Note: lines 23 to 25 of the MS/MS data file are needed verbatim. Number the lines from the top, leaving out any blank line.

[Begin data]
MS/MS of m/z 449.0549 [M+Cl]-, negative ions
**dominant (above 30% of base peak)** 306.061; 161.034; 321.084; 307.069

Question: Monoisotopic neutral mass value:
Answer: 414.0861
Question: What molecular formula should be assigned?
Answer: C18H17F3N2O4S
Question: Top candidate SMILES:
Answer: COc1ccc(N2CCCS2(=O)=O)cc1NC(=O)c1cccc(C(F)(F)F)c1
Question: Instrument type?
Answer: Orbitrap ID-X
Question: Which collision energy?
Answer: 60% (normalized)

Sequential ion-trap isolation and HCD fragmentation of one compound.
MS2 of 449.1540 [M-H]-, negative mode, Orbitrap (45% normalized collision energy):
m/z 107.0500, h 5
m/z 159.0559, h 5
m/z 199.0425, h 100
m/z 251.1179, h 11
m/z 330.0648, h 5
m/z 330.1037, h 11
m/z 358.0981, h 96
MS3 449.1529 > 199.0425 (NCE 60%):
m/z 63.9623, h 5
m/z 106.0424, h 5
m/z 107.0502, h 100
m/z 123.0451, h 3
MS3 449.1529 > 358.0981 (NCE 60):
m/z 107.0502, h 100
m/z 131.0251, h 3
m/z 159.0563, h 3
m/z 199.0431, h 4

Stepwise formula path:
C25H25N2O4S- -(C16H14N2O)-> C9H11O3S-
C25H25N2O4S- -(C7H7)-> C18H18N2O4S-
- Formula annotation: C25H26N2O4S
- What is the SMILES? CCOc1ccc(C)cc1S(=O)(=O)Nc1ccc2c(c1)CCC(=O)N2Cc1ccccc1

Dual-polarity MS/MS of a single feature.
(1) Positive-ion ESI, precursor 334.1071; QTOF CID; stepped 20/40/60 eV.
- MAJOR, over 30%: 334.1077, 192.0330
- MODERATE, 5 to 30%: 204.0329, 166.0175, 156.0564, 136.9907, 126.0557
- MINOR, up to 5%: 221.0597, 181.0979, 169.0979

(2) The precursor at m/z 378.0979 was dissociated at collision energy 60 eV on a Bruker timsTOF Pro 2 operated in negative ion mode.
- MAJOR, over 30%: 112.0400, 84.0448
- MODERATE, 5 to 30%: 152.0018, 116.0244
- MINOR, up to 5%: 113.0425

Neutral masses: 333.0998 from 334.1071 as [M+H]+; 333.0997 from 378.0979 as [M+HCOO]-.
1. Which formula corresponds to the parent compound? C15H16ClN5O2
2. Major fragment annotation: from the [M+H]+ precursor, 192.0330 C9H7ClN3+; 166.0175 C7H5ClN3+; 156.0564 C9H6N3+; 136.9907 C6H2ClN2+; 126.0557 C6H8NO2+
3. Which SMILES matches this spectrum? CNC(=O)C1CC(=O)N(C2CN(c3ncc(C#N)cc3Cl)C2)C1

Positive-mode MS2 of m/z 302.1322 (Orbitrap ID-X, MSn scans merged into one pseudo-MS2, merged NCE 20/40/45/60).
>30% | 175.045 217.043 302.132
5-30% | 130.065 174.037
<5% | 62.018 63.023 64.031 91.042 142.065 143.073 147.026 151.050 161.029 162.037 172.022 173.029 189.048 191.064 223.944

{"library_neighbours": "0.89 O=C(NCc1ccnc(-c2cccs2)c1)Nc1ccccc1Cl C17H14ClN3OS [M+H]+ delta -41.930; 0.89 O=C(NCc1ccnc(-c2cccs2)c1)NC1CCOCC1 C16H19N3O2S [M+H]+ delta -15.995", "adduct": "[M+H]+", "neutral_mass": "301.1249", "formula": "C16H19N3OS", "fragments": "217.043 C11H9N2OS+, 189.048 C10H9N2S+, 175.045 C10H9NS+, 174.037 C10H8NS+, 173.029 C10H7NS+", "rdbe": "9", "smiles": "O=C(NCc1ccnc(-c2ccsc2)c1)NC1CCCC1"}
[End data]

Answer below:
m/z 63.9623, h 5
m/z 106.0424, h 5
m/z 107.0502, h 100